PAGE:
Skoda has revealed an all-new version of the Fabia, and it’s much like you’d expect. It sits on the same VW Group MQB-A0 platform as the VW Polo, Audi A1 and Seat Ibiza, it comes with a range of inline-three and inline-four engines you’ve seen plenty of times before, and it’s more spacious thanks to a sizeable growth spurt.
However, there is one neat surprise – a door umbrella! Yep, the Fabia has adopted Skoda’s most famous feature, previously reserved for the Superb, Scala and Kodiaq. The brolly is neatly hidden in a special compartment on the driver’s door, ready to save you from a drenching. Especially handy for anyone living in the UK.
The Rolls-Royce Phantom VII may be the door umbrella-equipped car everyone remembers, but the Czech manufacturer was doing it two years prior with the Superb. VW later adopted the feature on the Phaeton, and more recently, Skoda has been expanding it to other models. Others like the Octavia get a less fancy arrangement featuring a brolly stowed under the front passenger seat.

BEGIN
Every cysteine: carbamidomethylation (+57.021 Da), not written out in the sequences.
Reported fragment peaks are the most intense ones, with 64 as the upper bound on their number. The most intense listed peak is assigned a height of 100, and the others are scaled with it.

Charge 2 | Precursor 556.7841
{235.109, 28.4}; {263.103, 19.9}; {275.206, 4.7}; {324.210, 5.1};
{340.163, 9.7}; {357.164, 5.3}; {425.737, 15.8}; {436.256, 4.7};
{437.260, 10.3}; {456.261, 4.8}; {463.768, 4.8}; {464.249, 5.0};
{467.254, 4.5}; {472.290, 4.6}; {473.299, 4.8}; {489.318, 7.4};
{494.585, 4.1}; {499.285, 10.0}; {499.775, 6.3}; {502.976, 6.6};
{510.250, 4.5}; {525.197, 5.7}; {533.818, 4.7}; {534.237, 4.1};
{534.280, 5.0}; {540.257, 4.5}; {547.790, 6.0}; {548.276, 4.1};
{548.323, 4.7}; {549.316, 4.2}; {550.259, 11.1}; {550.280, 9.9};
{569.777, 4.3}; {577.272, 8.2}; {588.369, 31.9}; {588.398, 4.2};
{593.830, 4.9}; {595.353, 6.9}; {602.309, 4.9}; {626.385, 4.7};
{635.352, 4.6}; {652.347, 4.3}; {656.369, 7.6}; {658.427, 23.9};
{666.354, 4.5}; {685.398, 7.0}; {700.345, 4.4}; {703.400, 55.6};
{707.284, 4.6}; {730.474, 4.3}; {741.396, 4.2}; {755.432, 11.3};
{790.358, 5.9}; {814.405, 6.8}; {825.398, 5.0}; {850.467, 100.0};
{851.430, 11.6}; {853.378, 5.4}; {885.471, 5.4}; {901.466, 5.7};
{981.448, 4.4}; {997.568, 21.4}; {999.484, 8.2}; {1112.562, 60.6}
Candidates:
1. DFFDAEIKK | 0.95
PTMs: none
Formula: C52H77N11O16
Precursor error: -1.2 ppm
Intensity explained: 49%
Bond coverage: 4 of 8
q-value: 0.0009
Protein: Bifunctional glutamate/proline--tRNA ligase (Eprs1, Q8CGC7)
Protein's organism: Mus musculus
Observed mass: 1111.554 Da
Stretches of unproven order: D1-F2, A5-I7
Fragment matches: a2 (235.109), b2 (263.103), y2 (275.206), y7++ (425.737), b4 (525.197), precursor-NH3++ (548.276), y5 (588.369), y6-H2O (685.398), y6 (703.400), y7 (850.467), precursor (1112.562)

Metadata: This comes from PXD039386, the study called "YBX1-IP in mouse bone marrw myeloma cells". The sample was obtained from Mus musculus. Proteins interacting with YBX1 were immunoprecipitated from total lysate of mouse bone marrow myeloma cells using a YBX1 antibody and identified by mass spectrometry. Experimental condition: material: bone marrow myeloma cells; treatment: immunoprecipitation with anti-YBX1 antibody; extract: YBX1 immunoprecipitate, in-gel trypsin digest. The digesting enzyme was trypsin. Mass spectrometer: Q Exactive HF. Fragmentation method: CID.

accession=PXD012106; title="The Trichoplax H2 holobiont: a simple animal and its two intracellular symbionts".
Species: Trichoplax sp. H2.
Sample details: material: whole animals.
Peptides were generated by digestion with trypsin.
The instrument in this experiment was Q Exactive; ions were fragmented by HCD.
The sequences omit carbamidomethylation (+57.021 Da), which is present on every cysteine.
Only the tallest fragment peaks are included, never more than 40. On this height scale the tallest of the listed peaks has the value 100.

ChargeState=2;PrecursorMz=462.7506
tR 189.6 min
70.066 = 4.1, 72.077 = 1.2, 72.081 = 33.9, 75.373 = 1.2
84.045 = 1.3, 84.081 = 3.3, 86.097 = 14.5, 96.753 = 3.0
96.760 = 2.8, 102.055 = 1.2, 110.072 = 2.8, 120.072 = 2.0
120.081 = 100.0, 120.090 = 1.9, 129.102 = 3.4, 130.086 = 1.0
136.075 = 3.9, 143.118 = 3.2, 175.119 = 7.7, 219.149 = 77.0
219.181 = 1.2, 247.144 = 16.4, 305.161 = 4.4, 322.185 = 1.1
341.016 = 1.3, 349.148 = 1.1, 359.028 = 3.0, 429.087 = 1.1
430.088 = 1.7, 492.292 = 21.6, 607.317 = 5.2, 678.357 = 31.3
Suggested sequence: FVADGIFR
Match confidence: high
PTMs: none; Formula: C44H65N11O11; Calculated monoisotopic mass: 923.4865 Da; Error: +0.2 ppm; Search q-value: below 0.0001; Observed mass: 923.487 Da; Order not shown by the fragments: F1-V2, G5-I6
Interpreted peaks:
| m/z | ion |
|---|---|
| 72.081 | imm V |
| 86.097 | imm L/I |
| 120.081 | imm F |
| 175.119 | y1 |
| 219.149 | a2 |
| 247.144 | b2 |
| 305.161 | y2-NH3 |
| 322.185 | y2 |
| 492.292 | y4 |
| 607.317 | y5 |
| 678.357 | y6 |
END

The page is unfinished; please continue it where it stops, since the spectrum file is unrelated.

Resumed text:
The umbrella is one of 43 ‘Simply Clever‘ practical additions available in the Fabia, including “classics” like the little ice scraper/tyre tread depth gauge hidden behind the fuel filler cap, and new additions including a flexible storage strap in the boot.
The cabin looks a lot plusher and neater than the weirdly aggressive designs found in the Fabia’s platform mates, and we’re particularly digging the ‘pods’ for the outermost vents and the embossed Fabia script on the outside of the instrument cluster. The two-spoke steering wheel won’t be to everyone’s tastes, though.
From the outside, it looks rather like the Octavia, with a similar grille arrangement. Speaking of which, Skoda is proudly boasting that the Fabia’s wheelbase is now longer than that of the original Octavia’s, giving more space for whoever’s in the back. The boot space meanwhile has grown by 50 litres to 380.
That entirely unexpected engine line-up we mentioned earlier includes a naturally-aspirated 1.0-litre inline-three available with either 64bhp or 79bhp, a turbocharged version of the same unit with 94bhp or 109bhp, and a range-topping 1.5-litre ‘TSI Evo’ inline-four making 148bhp. The latter is available exclusively with a dual-clutch automatic gearbox, but that makes for decent acceleration – it’ll crack 0-62mph in 7.9 seconds.
That’s as fast as it’ll get, as Skoda won’t be doing a vRS model. There will at least be a ‘Monte Carlo’ edition with sportier looks, though. And anyway, who needs hot hatch performance when you have a door umbrella?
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